Of course, the picture’s better on Betamax – so claimed home hi-fi nutters in the mid-1980s unwilling to admit the entertainment system they’d spent hundreds on was minutes away from becoming obsolete. Sony’s also-ran of the video age launched in the UK in 1978, but had been plugging away in the US since 1975. A year later JVC had joined the fray with its VHS format and while Sony was slow to bring other manufacturers on board, the newcomer quickly jumped into bed with various Japanese electronic firms. Soon VHS was everywhere. Even though Beta led the way in innovations (it’s the system that brought us fast-forward and rewind!), VHS’s ubiquity and the tapes’ greater recording capacity swayed the public. By 1988, Sony threw in the towel, and got ready to launch their own VHS recorders.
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Creamguide's Pick of the Day
No Mastermind this week, and not much else very interesting to be honest, hence the umpteenth appearance in Creamguide this year for this as part of an evening of familiar repeats. As we know, ABBA at the BBC isn’t really anything of the sort, just a load of ABBA videos and more of less the entirety of Disco In The Snow. Still, the music’s nice.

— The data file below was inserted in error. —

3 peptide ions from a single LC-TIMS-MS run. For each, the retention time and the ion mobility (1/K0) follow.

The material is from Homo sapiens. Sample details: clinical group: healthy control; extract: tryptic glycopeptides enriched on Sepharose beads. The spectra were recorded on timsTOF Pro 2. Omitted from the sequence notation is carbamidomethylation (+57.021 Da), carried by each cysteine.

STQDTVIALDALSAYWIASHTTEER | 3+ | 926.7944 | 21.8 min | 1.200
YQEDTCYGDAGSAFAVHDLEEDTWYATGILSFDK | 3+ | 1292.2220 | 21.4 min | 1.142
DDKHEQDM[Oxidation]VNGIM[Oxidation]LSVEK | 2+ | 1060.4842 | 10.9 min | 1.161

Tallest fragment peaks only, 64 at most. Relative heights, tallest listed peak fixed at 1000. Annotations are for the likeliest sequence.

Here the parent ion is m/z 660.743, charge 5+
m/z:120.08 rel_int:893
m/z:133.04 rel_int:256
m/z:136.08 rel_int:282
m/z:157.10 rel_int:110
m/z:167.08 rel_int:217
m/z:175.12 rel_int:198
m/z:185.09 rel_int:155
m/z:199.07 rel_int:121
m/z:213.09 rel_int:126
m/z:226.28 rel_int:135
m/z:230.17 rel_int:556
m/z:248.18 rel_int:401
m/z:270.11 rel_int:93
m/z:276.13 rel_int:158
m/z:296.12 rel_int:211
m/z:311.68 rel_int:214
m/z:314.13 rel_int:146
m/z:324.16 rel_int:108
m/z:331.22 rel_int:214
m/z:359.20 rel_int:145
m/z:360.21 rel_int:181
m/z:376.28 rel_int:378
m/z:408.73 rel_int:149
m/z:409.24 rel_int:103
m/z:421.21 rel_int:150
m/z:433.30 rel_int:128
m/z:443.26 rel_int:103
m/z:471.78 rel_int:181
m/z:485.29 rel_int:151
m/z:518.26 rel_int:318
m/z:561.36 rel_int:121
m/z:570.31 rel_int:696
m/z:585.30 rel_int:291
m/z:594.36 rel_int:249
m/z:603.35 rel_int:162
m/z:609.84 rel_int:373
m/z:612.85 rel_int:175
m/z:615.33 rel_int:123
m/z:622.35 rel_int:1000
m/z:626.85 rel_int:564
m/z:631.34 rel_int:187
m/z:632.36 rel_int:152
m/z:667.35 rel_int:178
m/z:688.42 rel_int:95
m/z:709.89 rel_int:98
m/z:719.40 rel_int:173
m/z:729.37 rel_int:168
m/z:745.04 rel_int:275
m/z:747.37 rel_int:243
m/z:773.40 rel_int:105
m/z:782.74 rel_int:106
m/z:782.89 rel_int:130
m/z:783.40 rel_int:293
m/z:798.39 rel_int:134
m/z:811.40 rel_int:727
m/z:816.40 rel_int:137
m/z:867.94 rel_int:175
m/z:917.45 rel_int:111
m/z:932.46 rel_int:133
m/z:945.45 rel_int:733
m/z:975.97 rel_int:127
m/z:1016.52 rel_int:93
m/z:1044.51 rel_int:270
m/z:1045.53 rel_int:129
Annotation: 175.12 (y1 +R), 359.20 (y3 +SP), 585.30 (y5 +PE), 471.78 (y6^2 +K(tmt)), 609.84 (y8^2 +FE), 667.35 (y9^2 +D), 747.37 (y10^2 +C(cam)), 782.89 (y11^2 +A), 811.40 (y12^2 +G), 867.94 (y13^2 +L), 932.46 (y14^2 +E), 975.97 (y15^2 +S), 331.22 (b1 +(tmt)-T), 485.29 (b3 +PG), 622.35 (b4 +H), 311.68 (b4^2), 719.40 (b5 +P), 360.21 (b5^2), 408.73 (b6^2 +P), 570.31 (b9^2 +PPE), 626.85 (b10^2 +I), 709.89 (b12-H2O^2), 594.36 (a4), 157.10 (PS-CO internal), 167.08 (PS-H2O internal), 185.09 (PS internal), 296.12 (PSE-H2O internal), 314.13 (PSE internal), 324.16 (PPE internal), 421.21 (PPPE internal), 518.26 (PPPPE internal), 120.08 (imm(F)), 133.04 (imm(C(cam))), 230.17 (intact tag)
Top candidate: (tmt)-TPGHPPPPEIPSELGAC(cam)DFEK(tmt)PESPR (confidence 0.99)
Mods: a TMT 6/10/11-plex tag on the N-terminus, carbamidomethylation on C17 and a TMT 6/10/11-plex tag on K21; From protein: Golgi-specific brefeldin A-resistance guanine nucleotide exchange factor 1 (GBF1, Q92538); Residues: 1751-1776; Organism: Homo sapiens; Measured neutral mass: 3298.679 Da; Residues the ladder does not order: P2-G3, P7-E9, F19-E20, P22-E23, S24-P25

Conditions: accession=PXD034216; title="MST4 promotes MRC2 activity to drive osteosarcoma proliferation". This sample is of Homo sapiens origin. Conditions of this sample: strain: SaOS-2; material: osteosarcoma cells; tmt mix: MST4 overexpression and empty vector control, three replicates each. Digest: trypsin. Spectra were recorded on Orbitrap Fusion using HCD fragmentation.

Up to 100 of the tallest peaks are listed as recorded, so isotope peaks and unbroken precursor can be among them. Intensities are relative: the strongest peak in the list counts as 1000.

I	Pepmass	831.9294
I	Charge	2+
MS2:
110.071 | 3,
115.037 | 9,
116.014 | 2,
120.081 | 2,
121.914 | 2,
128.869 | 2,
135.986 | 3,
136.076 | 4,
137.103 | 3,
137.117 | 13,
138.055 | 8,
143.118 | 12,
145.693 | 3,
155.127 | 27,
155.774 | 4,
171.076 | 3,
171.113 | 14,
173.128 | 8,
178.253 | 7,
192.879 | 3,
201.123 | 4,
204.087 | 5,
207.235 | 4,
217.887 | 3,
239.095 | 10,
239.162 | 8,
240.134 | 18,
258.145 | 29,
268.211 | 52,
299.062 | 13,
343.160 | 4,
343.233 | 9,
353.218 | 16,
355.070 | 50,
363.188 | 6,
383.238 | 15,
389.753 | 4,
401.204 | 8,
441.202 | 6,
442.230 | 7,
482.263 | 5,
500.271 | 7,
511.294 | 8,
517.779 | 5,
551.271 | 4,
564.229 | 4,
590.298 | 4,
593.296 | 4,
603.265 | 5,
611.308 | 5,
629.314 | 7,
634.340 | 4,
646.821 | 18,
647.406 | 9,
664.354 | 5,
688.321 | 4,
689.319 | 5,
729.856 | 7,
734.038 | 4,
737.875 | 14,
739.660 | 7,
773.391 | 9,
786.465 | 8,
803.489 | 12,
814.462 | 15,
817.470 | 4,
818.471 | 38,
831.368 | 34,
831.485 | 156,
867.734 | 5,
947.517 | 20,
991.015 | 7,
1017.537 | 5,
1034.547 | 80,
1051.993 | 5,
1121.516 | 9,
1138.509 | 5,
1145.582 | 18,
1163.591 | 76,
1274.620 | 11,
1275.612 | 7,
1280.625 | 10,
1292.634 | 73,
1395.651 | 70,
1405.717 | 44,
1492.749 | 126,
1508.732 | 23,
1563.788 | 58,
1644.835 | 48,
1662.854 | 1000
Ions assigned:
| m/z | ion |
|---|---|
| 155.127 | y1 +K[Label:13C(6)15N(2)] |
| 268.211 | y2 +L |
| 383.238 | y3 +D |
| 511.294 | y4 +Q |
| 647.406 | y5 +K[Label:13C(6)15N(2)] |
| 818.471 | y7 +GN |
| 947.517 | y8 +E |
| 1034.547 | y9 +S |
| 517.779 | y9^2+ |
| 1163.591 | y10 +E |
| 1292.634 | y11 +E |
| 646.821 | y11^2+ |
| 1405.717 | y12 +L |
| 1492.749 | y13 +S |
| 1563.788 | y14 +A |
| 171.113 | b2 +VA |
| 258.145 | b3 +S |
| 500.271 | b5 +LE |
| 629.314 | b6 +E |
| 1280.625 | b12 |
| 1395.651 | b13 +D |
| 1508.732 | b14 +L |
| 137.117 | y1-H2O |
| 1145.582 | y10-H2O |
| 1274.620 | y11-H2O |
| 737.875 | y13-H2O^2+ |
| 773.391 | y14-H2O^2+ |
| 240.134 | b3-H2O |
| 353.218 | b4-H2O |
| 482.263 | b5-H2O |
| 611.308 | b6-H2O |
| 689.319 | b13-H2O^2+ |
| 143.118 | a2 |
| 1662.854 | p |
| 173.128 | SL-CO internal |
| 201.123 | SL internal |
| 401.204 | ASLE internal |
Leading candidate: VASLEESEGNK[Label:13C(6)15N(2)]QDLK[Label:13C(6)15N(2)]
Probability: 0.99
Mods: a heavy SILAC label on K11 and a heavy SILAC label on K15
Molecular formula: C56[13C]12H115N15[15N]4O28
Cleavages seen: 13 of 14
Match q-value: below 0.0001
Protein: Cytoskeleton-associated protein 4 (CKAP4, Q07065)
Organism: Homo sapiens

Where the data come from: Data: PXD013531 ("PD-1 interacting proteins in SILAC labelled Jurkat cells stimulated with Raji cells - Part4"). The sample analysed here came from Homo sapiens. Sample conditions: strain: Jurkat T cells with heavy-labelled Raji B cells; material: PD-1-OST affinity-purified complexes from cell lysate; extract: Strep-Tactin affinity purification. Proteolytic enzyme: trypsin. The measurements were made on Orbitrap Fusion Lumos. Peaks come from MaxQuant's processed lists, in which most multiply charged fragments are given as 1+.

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Points of View
- In 'Magnum PI', Ol says: "“What was their relationship?” masters was bumming magnum, obviously."
- In 'The Children’s Film Foundation', David says: "http://www.ebay.co.uk/itm/GEHEIMSACHE-FuNF-FIVE-CL UES-TO-FORTUNE-GB-1957-CHILDRENS-FILM-FOUNDATIO..."
- In 'RADCLIFFE, Mark', Eight Ace says: "I stopped listening to R1 the minute the Mark and Lard shows finished."
- In 'Dukes of Hazzard, The', Austin Maxi says: "Closing titles usually played over a scene of Rosco’s police cruiser chasing the General Lee Dodge Charger round and round some..."
- In 'Life Without George', Austin Maxi says: "‘Everywhere you look it’s two by two, everyone’s got someone, save for you!’ as the theme song told us...."